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Missionary with Western New York ties is slain in Jamaica

Two U.S. missionaries working to build homes for the impoverished in Jamaica were beaten to death in a rural area of the country Saturday. According to the Jamaica Constabulary Force, the men’s battered bodies were found in bushes in separate areas of St. Mary Parish.

Killed were Harold Nichols, 53, originally from Salamanca, and fellow missionary, Randy Hentzel, 43, of Donnellson, Iowa.

The two men were working for a faith-based mission out of Allentown, Pa., called TEAMS for Medical Missions.

The motive is unclear, according to TEAMS for Medical Missions, which posted the news on its Facebook site Sunday.

“These men greatly loved the people of Jamaica and were greatly loved in return. TEAMS for Medical Missions remains committed to serving the people of Jamaica and demonstrating the unconditional love of Christ,” the statement said.

Nichols, a former counselor at the Randolph Children’s Home, and his wife, Teri, who was in Jamaica with him, were called to the missionary life more than a decade ago after they traveled to Haiti and witnessed the great poverty in the country, said his sister Shirley Stewart Ingersoll.

She said that the couple had been living in Jamaica for at least 10 years but that they had gotten together at her home in Hamburg just a few months ago when he came back to the United States to be checked for a minor heart condition.

Ingersoll said Monday that the family was still in a state of shock and has been in regular contact with Teri Nichols.

“She told me on the phone, ‘Shirley, don’t go there,’ ” Ingersoll said of the anger over the senseless and brutal slaying.

“Don’t let anything be robbed of the joy and love of my brother and her husband. We are very proud of him. I know he is absent from his body, but he is present with the Lord.”

Nichols was serving as a building coordinator in Jamaica. In addition to building homes, the two men also did evangelism and Bible ministry.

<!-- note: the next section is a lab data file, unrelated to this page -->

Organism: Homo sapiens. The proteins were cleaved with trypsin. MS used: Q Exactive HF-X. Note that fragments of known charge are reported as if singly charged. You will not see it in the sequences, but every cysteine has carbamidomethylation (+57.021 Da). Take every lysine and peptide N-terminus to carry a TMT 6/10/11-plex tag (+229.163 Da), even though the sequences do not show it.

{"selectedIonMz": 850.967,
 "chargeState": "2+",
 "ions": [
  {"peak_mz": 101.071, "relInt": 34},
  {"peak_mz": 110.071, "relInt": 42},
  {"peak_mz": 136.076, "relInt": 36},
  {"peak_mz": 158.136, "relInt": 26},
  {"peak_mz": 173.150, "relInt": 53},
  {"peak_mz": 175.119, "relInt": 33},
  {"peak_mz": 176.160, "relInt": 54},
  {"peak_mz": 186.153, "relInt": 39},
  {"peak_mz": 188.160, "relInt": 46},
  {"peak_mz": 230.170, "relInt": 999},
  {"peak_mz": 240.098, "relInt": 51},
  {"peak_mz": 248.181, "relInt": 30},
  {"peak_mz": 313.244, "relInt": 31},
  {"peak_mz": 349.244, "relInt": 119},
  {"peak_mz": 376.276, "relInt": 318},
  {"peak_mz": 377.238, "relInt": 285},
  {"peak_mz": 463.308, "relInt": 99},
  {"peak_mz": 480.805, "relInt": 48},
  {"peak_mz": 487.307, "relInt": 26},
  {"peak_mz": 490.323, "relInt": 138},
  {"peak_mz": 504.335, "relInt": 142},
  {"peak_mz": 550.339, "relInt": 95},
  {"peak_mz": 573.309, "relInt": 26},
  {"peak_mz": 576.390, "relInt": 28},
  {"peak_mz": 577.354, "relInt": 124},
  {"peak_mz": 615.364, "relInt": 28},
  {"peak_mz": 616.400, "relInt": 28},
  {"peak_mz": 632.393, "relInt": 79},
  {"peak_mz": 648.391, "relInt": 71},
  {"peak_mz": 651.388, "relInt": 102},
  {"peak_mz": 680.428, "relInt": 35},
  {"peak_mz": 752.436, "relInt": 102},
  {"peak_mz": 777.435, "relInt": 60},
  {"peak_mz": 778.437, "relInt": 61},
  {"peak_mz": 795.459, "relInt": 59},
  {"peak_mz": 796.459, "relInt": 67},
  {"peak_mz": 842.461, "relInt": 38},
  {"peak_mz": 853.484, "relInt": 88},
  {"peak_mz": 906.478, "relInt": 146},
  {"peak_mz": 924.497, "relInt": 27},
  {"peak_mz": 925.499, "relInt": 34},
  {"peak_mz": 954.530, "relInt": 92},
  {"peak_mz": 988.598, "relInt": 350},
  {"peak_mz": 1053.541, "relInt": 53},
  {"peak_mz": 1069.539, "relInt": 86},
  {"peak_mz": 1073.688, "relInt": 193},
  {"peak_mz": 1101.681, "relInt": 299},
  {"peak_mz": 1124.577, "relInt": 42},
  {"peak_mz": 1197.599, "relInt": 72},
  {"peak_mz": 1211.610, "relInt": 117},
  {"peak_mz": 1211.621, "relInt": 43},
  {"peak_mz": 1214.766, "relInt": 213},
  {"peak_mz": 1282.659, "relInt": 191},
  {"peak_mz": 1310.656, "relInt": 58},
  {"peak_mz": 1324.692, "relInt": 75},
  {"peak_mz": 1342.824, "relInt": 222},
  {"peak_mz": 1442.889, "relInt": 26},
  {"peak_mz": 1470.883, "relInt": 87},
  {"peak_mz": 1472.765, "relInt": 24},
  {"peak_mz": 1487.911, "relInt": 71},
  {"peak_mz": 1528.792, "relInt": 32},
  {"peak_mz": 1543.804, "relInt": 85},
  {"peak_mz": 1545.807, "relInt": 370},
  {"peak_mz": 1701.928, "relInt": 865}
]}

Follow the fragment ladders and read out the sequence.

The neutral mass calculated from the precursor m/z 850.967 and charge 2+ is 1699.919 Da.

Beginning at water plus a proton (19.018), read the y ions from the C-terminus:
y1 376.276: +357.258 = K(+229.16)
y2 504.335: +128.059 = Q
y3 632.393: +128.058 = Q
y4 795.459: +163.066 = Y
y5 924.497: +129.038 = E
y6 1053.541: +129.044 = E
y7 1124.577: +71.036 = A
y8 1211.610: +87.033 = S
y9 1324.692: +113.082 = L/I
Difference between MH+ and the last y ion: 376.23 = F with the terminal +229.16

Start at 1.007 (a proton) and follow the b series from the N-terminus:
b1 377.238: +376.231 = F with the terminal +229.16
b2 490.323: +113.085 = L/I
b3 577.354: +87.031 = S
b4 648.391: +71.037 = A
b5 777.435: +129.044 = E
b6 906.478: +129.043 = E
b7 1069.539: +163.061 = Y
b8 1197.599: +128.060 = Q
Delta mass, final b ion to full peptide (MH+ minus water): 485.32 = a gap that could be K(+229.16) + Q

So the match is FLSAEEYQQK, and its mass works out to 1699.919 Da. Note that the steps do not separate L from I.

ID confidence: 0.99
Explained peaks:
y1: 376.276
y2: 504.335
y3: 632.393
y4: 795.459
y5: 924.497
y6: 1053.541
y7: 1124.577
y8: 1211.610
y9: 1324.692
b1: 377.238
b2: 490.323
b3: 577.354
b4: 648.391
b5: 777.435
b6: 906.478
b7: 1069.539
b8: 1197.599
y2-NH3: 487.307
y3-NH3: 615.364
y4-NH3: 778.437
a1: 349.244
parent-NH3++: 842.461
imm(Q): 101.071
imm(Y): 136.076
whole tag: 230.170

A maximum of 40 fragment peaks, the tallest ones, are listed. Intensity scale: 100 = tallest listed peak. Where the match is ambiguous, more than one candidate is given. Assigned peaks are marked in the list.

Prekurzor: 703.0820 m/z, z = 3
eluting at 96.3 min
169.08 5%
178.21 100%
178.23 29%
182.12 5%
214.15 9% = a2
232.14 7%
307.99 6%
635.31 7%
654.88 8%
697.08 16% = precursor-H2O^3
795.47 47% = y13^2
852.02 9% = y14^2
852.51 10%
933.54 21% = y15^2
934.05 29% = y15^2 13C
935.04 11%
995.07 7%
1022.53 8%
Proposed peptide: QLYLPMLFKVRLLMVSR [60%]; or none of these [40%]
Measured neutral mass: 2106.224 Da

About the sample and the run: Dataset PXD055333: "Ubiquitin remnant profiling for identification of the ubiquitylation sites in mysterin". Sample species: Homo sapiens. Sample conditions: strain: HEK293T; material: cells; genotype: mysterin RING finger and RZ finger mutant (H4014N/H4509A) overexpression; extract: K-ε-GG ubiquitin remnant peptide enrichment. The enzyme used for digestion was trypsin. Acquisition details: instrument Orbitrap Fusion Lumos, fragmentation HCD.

Hentzel’s daughter Amy Larson, 29, told the Des Moines Register that her father and Nichols were traveling on motorcycles to a mountain village outside St. Mary Parish to check out a building site for a home for a family in need.

Jamaica had at least 1,192 slayings in 2015, a roughly 20 percent increase from the previous year, according to statistics from the Jamaica Constabulary Force.

With 45 slayings per 100,000 people in 2015, it is ranked among the most violent countries in the world. In recent years, the United Nations listed the island as having the world’s sixth-worst homicide rate.

The Jamaica Observer reported that lottery scam rings that clash over “lead lists” with identity information about targets living abroad – mostly from the United States – as well as fighting between gangs have been blamed for the majority of Jamaica’s homicides.

Ingersoll said her youngest brother knew of the violence, but “he had no fear.”

Her brother and his wife have no children, except, she said, for the hundreds of Jamaican children who loved them.

“Love was put in his heart to look after these Jamaican people and to be there with TEAMS for Medical Missions,” Ingersoll said. “He just loved them.”

Ingersoll said that at this point, it was unclear whether the body would be brought back to the United States. The investigation is continuing, she said.